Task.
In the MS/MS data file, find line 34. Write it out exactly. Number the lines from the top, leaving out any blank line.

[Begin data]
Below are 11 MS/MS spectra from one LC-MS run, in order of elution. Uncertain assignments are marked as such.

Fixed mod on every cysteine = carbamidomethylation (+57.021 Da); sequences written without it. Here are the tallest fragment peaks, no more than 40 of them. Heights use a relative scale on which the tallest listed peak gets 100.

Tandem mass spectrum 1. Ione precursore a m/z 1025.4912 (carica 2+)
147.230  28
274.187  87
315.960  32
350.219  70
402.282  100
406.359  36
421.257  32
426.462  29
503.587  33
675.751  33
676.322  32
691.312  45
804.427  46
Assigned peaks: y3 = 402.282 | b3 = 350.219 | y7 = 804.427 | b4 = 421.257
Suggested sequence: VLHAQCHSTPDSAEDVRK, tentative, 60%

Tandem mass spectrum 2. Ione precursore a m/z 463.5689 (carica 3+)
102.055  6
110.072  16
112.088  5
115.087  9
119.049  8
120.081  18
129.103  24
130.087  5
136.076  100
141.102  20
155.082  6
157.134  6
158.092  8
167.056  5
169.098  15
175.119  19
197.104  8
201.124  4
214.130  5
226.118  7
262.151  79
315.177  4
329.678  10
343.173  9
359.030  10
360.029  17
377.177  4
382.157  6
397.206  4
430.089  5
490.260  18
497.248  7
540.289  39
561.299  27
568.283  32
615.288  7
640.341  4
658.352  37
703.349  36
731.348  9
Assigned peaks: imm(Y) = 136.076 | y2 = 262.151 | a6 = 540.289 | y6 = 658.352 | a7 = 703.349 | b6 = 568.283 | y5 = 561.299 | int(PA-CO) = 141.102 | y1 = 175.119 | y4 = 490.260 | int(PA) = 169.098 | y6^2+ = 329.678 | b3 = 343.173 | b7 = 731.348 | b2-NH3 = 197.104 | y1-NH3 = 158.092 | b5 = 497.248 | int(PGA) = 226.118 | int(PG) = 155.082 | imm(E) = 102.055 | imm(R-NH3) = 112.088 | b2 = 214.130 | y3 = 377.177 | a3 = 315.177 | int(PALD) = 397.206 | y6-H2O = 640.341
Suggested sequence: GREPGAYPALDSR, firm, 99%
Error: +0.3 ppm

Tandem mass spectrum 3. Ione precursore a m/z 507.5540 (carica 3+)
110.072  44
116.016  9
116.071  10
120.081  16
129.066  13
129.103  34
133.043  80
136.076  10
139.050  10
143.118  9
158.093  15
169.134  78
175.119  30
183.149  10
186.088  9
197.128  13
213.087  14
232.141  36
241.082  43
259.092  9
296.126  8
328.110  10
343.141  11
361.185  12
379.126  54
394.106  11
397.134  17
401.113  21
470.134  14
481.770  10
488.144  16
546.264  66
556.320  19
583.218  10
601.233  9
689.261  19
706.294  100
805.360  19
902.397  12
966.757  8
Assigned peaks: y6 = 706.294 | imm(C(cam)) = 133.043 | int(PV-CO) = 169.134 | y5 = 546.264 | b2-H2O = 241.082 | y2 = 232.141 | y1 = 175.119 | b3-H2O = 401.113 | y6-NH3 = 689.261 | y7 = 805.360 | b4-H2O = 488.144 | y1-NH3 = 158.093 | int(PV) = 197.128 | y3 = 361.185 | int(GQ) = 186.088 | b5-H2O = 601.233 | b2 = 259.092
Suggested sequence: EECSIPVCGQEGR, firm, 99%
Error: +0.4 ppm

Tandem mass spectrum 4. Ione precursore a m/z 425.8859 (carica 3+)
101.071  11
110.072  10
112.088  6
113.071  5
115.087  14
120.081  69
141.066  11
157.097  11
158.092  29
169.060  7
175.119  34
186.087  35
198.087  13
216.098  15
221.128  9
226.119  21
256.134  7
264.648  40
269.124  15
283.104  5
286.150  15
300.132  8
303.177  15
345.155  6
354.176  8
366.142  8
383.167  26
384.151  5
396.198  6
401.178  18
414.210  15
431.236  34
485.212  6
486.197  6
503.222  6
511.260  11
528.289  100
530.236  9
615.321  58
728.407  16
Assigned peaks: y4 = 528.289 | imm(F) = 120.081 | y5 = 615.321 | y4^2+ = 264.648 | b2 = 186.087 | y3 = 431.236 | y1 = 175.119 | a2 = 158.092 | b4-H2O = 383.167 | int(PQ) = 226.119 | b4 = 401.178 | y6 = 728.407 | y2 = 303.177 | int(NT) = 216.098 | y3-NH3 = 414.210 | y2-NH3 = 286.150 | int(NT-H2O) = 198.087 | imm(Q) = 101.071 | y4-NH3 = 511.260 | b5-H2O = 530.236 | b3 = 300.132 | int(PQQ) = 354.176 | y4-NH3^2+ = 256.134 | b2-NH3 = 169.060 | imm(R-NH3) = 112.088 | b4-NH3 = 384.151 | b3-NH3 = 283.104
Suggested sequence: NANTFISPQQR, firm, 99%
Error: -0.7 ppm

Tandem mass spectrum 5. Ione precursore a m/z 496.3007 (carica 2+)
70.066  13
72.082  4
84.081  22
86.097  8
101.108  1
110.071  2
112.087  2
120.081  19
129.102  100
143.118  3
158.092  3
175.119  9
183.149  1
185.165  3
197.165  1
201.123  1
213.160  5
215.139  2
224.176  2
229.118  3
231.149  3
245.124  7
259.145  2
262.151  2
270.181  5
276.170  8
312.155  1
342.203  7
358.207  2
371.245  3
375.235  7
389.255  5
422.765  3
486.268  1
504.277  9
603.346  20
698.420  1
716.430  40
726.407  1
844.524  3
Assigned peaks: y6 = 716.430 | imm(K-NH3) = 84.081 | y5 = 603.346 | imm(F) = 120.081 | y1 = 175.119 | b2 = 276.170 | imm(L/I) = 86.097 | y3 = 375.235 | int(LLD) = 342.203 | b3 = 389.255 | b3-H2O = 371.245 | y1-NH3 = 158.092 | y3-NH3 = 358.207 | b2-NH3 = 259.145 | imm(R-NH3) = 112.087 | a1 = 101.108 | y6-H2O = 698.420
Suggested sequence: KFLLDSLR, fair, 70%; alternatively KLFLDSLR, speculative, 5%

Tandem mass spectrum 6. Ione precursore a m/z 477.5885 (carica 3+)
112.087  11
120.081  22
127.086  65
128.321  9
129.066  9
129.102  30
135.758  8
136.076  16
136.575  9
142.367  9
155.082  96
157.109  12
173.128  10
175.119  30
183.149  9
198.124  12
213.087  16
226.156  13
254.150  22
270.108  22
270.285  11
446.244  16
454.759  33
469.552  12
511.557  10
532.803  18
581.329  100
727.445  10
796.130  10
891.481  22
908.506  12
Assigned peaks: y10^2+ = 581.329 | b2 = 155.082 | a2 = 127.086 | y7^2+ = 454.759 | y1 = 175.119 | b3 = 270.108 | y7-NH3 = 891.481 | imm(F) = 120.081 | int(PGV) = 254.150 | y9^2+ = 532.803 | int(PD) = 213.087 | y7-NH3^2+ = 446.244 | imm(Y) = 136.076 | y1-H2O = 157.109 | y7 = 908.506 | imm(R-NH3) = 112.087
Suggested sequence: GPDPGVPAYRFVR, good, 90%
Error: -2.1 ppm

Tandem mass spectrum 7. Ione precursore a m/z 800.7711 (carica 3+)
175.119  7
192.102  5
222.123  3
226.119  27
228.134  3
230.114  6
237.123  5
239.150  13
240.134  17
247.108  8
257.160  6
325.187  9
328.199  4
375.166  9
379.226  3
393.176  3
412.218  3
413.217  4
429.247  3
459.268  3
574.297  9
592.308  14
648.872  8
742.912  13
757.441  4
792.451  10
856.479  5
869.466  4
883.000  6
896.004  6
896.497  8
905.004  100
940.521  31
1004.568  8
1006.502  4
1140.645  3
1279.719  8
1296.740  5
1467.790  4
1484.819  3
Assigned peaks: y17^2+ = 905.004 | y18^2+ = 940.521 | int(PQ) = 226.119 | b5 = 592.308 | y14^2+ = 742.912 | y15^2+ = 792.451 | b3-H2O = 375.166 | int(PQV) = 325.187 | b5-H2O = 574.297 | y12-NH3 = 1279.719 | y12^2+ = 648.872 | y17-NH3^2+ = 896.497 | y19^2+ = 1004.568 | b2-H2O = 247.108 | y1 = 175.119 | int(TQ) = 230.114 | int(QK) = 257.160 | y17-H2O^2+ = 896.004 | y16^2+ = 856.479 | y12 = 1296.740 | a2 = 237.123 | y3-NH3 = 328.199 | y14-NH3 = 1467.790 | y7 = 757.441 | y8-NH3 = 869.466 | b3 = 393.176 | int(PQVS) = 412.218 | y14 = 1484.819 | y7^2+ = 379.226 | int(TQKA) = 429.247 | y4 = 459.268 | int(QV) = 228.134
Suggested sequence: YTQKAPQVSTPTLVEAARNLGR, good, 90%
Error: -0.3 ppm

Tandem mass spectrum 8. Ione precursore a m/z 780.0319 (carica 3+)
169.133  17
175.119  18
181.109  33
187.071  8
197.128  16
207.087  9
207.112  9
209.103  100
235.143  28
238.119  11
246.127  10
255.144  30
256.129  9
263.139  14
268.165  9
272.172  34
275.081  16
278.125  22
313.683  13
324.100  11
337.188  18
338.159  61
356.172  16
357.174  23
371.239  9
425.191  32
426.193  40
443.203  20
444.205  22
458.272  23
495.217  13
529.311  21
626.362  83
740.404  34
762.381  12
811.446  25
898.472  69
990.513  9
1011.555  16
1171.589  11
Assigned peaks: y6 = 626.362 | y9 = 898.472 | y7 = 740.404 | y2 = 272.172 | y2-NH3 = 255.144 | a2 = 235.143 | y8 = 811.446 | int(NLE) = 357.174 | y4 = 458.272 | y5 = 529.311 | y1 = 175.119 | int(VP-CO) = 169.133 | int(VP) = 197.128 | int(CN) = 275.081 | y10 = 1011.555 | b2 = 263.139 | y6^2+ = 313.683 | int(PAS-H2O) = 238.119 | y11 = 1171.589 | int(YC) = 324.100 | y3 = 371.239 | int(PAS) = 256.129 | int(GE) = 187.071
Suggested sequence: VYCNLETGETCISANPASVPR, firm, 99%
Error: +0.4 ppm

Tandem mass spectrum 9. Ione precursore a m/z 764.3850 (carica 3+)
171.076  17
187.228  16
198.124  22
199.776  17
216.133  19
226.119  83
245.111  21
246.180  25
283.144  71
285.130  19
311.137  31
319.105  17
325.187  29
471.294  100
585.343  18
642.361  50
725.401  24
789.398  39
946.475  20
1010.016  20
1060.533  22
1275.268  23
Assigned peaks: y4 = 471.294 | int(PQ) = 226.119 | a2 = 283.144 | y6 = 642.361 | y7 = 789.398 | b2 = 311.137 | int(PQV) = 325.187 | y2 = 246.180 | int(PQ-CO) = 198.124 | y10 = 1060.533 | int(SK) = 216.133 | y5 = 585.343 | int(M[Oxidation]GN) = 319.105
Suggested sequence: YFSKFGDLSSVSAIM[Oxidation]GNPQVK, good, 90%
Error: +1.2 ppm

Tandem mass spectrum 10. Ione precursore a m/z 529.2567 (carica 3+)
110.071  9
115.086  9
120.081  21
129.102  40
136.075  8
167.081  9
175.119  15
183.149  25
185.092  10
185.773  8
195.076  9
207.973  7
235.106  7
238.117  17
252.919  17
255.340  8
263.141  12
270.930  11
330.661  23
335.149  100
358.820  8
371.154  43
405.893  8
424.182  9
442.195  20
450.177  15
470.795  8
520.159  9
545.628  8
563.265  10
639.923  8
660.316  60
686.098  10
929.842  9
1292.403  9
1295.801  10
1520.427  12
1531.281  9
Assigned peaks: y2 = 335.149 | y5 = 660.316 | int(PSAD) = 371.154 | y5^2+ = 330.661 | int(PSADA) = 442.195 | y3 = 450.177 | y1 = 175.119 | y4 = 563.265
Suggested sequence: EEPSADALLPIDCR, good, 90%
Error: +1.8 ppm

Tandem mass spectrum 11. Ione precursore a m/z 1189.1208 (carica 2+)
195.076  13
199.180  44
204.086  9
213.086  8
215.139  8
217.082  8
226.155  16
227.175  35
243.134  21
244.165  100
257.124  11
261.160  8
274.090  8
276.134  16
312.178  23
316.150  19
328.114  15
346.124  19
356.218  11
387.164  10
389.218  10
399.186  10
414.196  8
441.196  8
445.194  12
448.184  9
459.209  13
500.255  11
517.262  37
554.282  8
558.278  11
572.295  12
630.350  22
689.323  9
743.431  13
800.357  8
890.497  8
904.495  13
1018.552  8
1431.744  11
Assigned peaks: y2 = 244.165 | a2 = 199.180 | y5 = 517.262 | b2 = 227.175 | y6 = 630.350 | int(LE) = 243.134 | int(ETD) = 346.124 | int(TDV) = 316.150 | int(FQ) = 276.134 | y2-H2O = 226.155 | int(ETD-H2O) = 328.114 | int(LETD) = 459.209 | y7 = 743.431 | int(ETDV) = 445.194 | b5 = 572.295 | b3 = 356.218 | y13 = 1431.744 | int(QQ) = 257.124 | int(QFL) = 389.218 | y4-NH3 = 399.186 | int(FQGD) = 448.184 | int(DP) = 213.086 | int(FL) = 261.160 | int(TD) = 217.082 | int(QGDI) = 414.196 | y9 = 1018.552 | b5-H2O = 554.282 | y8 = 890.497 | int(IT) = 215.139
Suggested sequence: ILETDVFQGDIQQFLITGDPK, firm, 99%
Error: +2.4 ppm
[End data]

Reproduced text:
169.098  15